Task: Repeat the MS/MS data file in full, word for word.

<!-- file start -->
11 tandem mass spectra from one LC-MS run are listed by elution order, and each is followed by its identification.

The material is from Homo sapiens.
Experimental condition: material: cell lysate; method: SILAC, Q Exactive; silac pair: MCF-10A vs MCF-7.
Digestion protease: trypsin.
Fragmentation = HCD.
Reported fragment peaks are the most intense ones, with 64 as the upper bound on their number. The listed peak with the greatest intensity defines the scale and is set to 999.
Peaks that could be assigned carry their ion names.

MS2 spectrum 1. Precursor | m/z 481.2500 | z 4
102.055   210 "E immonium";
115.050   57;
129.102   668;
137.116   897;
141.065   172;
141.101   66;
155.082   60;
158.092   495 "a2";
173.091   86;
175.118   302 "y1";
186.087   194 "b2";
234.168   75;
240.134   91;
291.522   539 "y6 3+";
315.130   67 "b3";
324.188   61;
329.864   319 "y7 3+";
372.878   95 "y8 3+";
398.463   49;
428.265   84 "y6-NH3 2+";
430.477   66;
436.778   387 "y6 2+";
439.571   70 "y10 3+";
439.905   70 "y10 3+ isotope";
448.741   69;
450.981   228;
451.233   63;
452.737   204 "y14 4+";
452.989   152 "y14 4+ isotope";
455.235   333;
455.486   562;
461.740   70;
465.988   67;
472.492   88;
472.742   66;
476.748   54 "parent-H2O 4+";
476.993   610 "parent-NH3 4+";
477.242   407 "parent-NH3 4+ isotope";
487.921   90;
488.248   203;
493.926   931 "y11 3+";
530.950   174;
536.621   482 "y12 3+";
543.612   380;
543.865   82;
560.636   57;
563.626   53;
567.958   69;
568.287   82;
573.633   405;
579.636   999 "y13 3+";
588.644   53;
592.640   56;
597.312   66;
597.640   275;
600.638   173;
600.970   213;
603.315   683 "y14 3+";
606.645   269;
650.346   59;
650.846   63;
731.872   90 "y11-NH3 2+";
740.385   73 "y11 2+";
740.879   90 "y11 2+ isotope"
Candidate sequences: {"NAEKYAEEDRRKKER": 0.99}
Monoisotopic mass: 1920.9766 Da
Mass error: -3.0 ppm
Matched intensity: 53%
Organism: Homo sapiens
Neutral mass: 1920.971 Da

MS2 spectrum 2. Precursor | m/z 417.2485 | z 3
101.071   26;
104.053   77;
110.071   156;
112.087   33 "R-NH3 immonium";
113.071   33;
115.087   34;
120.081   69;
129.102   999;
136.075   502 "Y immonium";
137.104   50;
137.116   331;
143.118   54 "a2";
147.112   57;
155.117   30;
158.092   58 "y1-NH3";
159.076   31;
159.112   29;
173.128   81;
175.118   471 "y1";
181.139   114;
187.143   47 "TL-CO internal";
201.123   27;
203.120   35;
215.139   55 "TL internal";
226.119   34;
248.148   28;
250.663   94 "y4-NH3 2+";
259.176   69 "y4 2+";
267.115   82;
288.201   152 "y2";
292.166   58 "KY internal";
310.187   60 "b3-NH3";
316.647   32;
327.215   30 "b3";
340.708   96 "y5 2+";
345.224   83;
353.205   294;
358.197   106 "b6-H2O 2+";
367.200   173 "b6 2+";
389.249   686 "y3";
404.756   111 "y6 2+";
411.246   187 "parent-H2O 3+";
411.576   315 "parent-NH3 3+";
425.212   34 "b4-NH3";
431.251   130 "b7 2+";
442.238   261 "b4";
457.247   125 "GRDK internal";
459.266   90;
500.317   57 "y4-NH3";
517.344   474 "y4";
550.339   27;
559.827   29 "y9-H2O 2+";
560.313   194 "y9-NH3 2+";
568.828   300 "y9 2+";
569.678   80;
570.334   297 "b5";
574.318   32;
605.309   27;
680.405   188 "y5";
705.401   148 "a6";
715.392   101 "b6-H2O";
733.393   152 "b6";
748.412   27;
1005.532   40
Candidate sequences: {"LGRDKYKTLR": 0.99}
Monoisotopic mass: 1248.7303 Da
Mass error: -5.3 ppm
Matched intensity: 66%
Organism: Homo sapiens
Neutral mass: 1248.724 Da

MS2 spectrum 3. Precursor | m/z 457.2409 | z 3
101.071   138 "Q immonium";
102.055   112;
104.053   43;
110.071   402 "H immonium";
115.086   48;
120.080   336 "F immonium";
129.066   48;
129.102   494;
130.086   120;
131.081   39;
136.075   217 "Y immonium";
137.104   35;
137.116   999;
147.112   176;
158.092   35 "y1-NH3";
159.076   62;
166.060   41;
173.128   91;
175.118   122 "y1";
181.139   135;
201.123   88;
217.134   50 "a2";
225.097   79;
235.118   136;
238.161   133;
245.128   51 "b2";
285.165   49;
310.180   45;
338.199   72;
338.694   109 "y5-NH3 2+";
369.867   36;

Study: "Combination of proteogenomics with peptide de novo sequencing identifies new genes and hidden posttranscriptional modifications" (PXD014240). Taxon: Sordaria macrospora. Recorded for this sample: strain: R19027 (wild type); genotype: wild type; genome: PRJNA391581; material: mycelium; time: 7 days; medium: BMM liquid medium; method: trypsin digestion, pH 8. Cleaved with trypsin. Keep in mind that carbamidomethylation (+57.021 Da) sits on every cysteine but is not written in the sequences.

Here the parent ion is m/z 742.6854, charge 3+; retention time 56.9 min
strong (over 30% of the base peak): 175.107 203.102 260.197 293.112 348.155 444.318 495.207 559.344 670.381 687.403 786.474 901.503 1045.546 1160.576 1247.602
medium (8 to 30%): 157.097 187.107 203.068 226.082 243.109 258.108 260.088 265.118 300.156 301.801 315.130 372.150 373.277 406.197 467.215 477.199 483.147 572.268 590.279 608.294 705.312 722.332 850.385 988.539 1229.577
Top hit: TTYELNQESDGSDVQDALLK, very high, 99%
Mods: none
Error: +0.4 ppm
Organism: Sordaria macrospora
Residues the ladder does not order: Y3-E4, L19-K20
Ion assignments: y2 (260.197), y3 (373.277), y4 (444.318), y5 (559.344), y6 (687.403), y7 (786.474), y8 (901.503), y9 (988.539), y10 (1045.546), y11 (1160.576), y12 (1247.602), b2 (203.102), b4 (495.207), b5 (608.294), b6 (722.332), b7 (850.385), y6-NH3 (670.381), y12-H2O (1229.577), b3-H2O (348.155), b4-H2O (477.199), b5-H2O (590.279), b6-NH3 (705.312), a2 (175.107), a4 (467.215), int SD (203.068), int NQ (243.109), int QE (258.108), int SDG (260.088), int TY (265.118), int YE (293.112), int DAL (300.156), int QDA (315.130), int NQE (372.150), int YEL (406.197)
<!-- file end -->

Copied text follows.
11 tandem mass spectra from one LC-MS run are listed by elution order, and each is followed by its identification.

The material is from Homo sapiens.
Experimental condition: material: cell lysate; method: SILAC, Q Exactive; silac pair: MCF-10A vs MCF-7.
Digestion protease: trypsin.
Fragmentation = HCD.
Reported fragment peaks are the most intense ones, with 64 as the upper bound on their number. The listed peak with the greatest intensity defines the scale and is set to 999.
Peaks that could be assigned carry their ion names.

MS2 spectrum 1. Precursor | m/z 481.2500 | z 4
102.055   210 "E immonium";
115.050   57;
129.102   668;
137.116   897;
141.065   172;
141.101   66;
155.082   60;
158.092   495 "a2";
173.091   86;
175.118   302 "y1";
186.087   194 "b2";
234.168   75;
240.134   91;
291.522   539 "y6 3+";
315.130   67 "b3";
324.188   61;
329.864   319 "y7 3+";
372.878   95 "y8 3+";
398.463   49;
428.265   84 "y6-NH3 2+";
430.477   66;
436.778   387 "y6 2+";
439.571   70 "y10 3+";
439.905   70 "y10 3+ isotope";
448.741   69;
450.981   228;
451.233   63;
452.737   204 "y14 4+";
452.989   152 "y14 4+ isotope";
455.235   333;
455.486   562;
461.740   70;
465.988   67;
472.492   88;
472.742   66;
476.748   54 "parent-H2O 4+";
476.993   610 "parent-NH3 4+";
477.242   407 "parent-NH3 4+ isotope";
487.921   90;
488.248   203;
493.926   931 "y11 3+";
530.950   174;
536.621   482 "y12 3+";
543.612   380;
543.865   82;
560.636   57;
563.626   53;
567.958   69;
568.287   82;
573.633   405;
579.636   999 "y13 3+";
588.644   53;
592.640   56;
597.312   66;
597.640   275;
600.638   173;
600.970   213;
603.315   683 "y14 3+";
606.645   269;
650.346   59;
650.846   63;
731.872   90 "y11-NH3 2+";
740.385   73 "y11 2+";
740.879   90 "y11 2+ isotope"
Candidate sequences: {"NAEKYAEEDRRKKER": 0.99}
Monoisotopic mass: 1920.9766 Da
Mass error: -3.0 ppm
Matched intensity: 53%
Organism: Homo sapiens
Neutral mass: 1920.971 Da

MS2 spectrum 2. Precursor | m/z 417.2485 | z 3
101.071   26;
104.053   77;
110.071   156;
112.087   33 "R-NH3 immonium";
113.071   33;
115.087   34;
120.081   69;
129.102   999;
136.075   502 "Y immonium";
137.104   50;
137.116   331;
143.118   54 "a2";
147.112   57;
155.117   30;
158.092   58 "y1-NH3";
159.076   31;
159.112   29;
173.128   81;
175.118   471 "y1";
181.139   114;
187.143   47 "TL-CO internal";
201.123   27;
203.120   35;
215.139   55 "TL internal";
226.119   34;
248.148   28;
250.663   94 "y4-NH3 2+";
259.176   69 "y4 2+";
267.115   82;
288.201   152 "y2";
292.166   58 "KY internal";
310.187   60 "b3-NH3";
316.647   32;
327.215   30 "b3";
340.708   96 "y5 2+";
345.224   83;
353.205   294;
358.197   106 "b6-H2O 2+";
367.200   173 "b6 2+";
389.249   686 "y3";
404.756   111 "y6 2+";
411.246   187 "parent-H2O 3+";
411.576   315 "parent-NH3 3+";
425.212   34 "b4-NH3";
431.251   130 "b7 2+";
442.238   261 "b4";
457.247   125 "GRDK internal";
459.266   90;
500.317   57 "y4-NH3";
517.344   474 "y4";
550.339   27;
559.827   29 "y9-H2O 2+";
560.313   194 "y9-NH3 2+";
568.828   300 "y9 2+";
569.678   80;
570.334   297 "b5";
574.318   32;
605.309   27;
680.405   188 "y5";
705.401   148 "a6";
715.392   101 "b6-H2O";
733.393   152 "b6";
748.412   27;
1005.532   40
Candidate sequences: {"LGRDKYKTLR": 0.99}
Monoisotopic mass: 1248.7303 Da
Mass error: -5.3 ppm
Matched intensity: 66%
Organism: Homo sapiens
Neutral mass: 1248.724 Da

MS2 spectrum 3. Precursor | m/z 457.2409 | z 3
101.071   138 "Q immonium";
102.055   112;
104.053   43;
110.071   402 "H immonium";
115.086   48;
120.080   336 "F immonium";
129.066   48;
129.102   494;
130.086   120;
131.081   39;
136.075   217 "Y immonium";
137.104   35;
137.116   999;
147.112   176;
158.092   35 "y1-NH3";
159.076   62;
166.060   41;
173.128   91;
175.118   122 "y1";
181.139   135;
201.123   88;
217.134   50 "a2";
225.097   79;
235.118   136;
238.161   133;
245.128   51 "b2";
285.165   49;
310.180   45;
338.199   72;
338.694   109 "y5-NH3 2+";
369.867   36;

Study: "Combination of proteogenomics with peptide de novo sequencing identifies new genes and hidden posttranscriptional modifications" (PXD014240). Taxon: Sordaria macrospora. Recorded for this sample: strain: R19027 (wild type); genotype: wild type; genome: PRJNA391581; material: mycelium; time: 7 days; medium: BMM liquid medium; method: trypsin digestion, pH 8. Cleaved with trypsin. Keep in mind that carbamidomethylation (+57.021 Da) sits on every cysteine but is not written in the sequences.

Here the parent ion is m/z 742.6854, charge 3+; retention time 56.9 min
strong (over 30% of the base peak): 175.107 203.102 260.197 293.112 348.155 444.318 495.207 559.344 670.381 687.403 786.474 901.503 1045.546 1160.576 1247.602
medium (8 to 30%): 157.097 187.107 203.068 226.082 243.109 258.108 260.088 265.118 300.156 301.801 315.130 372.150 373.277 406.197 467.215 477.199 483.147 572.268 590.279 608.294 705.312 722.332 850.385 988.539 1229.577
Top hit: TTYELNQESDGSDVQDALLK, very high, 99%
Mods: none
Error: +0.4 ppm
Organism: Sordaria macrospora
Residues the ladder does not order: Y3-E4, L19-K20
Ion assignments: y2 (260.197), y3 (373.277), y4 (444.318), y5 (559.344), y6 (687.403), y7 (786.474), y8 (901.503), y9 (988.539), y10 (1045.546), y11 (1160.576), y12 (1247.602), b2 (203.102), b4 (495.207), b5 (608.294), b6 (722.332), b7 (850.385), y6-NH3 (670.381), y12-H2O (1229.577), b3-H2O (348.155), b4-H2O (477.199), b5-H2O (590.279), b6-NH3 (705.312), a2 (175.107), a4 (467.215), int SD (203.068), int NQ (243.109), int QE (258.108), int SDG (260.088), int TY (265.118), int YE (293.112), int DAL (300.156), int QDA (315.130), int NQE (372.150), int YEL (406.197)